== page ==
In this blog, I am going to provide a walk-through on developing a web application using ASP.NET Core 3.0, connecting it to a database (database-first) using the Entity Framework Core 3.0 command, and performing CRUD operations using scaffolding (code generator). I am going to develop a sample application for inventory management with basic operations.
ASP.NET Core is a web framework from Microsoft. It is an open-source, cross-platform, cloud-optimized web framework that runs on Windows using .NET Framework and .NET Core, and on other platforms using .NET Core. It is a complete rewrite that unites ASP.NET MVC and Web API into a single programming model and removes system-related dependencies. This helps in deploying applications to non-Windows servers and improves performance.
This blog post will discuss the following:
- Database creation
- Create an ASP.NET Core application
- Install necessary NuGet packages
- Connect application to database
- Scaffold CRUD operations
- Run application
Note: In this demo application, I have used ASP.NET Core 3.0 Preview 8, Entity Framework Core 3.0 Preview 8, with Visual Studio 2019 16.3.0 Preview 2.0.
A .NET Core application can be developed using these IDEs:
- Visual Studio
- Visual Studio Code
- Command Prompt
Here, I am using Visual Studio to build the application. Be sure that the necessary software is installed:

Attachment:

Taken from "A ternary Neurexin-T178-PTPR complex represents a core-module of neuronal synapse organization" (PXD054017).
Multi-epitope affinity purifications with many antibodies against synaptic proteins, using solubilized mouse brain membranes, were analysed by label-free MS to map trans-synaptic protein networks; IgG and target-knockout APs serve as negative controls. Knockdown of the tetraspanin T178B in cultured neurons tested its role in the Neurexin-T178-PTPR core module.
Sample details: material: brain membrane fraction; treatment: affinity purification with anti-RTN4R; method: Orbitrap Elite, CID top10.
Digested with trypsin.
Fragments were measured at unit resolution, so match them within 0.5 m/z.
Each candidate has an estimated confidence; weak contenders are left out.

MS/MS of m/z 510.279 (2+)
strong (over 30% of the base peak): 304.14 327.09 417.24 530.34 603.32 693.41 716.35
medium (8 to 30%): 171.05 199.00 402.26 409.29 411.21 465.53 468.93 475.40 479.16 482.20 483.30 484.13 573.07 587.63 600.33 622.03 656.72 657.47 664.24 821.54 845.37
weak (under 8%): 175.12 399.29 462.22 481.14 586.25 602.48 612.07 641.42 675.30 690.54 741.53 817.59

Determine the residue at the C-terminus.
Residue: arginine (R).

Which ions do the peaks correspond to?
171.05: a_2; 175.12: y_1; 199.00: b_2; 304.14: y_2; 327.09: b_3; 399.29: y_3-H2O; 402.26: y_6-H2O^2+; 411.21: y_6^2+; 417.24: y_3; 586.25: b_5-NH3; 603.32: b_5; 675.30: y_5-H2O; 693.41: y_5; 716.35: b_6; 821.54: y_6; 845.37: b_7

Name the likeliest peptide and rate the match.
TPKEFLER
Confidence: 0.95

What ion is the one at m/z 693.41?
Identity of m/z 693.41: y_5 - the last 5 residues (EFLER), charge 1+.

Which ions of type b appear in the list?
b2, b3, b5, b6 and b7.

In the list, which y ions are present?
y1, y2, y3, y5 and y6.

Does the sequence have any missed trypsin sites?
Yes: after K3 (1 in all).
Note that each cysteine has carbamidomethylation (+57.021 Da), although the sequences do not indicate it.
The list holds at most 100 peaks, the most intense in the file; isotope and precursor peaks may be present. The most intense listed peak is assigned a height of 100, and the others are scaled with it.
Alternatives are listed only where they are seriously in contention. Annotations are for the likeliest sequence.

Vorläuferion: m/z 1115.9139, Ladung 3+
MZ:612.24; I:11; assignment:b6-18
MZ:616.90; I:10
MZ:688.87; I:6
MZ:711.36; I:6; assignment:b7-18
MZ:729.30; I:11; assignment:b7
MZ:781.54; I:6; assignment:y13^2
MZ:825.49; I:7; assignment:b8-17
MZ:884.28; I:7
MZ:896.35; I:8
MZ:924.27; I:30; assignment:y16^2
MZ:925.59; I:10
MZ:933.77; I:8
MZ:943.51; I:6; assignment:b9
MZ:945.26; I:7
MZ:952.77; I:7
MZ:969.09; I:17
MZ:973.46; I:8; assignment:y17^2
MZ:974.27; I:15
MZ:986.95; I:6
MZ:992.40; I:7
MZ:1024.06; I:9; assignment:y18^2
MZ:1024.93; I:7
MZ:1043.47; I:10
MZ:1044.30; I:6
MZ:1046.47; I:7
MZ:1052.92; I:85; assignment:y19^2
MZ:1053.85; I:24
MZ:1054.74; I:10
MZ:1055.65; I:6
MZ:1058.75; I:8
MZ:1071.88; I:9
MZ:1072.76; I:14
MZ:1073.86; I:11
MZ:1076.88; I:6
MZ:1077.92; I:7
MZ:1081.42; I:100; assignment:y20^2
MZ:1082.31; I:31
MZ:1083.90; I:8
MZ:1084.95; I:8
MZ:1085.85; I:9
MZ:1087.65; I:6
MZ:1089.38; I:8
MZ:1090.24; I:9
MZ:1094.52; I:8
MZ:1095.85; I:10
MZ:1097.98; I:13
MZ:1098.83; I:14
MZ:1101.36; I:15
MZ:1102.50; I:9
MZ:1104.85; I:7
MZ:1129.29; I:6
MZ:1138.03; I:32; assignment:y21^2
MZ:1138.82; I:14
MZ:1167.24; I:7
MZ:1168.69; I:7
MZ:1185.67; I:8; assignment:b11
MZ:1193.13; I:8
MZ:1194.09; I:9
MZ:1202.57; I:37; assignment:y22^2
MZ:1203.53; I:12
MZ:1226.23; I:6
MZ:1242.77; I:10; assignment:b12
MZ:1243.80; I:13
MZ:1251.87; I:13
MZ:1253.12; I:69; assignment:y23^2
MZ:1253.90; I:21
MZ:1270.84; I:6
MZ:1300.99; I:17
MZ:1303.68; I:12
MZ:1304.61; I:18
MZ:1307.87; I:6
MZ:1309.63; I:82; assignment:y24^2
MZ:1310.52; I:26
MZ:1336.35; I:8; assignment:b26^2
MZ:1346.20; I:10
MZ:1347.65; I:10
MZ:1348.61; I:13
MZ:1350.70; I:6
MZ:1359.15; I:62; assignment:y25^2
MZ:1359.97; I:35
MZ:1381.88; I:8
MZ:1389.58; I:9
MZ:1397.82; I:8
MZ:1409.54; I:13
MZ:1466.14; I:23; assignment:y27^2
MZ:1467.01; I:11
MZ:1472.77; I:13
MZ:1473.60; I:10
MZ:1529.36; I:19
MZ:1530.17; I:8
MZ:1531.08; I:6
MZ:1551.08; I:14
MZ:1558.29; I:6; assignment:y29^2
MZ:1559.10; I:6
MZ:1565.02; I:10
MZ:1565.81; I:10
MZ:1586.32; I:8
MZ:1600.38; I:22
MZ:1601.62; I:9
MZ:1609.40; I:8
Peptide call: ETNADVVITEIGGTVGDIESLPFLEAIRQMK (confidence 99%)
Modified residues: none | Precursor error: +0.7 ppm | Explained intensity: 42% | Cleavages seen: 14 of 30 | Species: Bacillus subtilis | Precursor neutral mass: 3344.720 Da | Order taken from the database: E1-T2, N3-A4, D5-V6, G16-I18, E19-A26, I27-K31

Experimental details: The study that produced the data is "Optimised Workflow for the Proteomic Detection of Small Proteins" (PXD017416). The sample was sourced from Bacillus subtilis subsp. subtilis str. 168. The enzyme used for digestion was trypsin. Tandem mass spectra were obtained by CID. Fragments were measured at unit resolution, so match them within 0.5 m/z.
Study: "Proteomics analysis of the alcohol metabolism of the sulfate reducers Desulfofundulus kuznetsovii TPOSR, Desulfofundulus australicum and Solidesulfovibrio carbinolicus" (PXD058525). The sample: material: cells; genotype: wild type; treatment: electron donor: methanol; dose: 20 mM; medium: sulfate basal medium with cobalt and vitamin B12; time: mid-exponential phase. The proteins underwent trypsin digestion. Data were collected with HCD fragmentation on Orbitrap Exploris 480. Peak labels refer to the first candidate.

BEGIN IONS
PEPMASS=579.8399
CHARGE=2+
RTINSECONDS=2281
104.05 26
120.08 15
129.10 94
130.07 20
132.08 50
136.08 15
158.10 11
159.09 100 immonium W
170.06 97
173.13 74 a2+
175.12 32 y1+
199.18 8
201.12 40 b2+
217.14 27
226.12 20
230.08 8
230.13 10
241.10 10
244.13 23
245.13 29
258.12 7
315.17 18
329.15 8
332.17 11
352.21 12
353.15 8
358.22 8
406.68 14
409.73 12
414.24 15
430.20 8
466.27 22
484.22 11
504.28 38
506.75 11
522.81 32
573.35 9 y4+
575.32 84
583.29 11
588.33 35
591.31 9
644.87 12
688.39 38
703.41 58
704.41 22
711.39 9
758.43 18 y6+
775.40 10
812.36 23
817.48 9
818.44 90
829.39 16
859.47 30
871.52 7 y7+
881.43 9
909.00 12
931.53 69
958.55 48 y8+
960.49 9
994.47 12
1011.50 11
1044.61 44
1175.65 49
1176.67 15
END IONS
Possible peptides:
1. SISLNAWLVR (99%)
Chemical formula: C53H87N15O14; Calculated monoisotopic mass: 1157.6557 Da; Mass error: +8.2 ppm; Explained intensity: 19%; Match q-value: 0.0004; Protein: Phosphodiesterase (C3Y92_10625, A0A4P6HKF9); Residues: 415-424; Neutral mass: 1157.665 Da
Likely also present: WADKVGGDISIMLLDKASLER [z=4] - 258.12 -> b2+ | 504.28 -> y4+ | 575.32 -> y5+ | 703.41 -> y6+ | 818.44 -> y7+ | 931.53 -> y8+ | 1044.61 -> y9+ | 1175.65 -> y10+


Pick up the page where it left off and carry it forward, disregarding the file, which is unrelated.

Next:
- Visual Studio 2019 16.3.0 Preview 2.0
- NET Core 3.0 Preview 8
- SQL Server 2017
Let’s create a database on your local SQL Server. I hope you have installed SQL Server 2017 in your machine (you can use SQL Server 2008, 2012, or 2016, as well).
Step 1: Open Visual Studio 2019.
Step 2: Open SQL Server Object Explorer and click Add SQL Server.
Adding SQL Server
Step 3: Here we have an option to choose from the local machine’s SQL Server, connected via network, and the Azure SQL database. I have chosen the local SQL Server instance. I provide the SQL Server details and click Connect. The SQL Server will be listed in Explorer.
Establishing connection to the database server
SQL Server listed in Solution Explorer
Step 4: Right-click on a database node and create a new database (Inventory).
Step 5: Now we have the database in place. Click on our database and choose New Query.
Step 6: For this application, I am going to create a table called Products with basic attributes. Paste the following SQL query into the Query window to create a Products table.
Create Table Products( ProductId BigInt Identity(1,1) Primary Key, Name Varchar(100) Not Null, Category Varchar(100), Color Varchar(20), UnitPrice Decimal Not Null, AvailableQuantity BigInt Not Null, CratedDate DateTime Default(GetDate()) Not null)
Step 7: Click the Run icon to create the table. Now we have the table needed for our application.
Create an ASP.NET Core application
Follow these steps to create an ASP.NET Core application.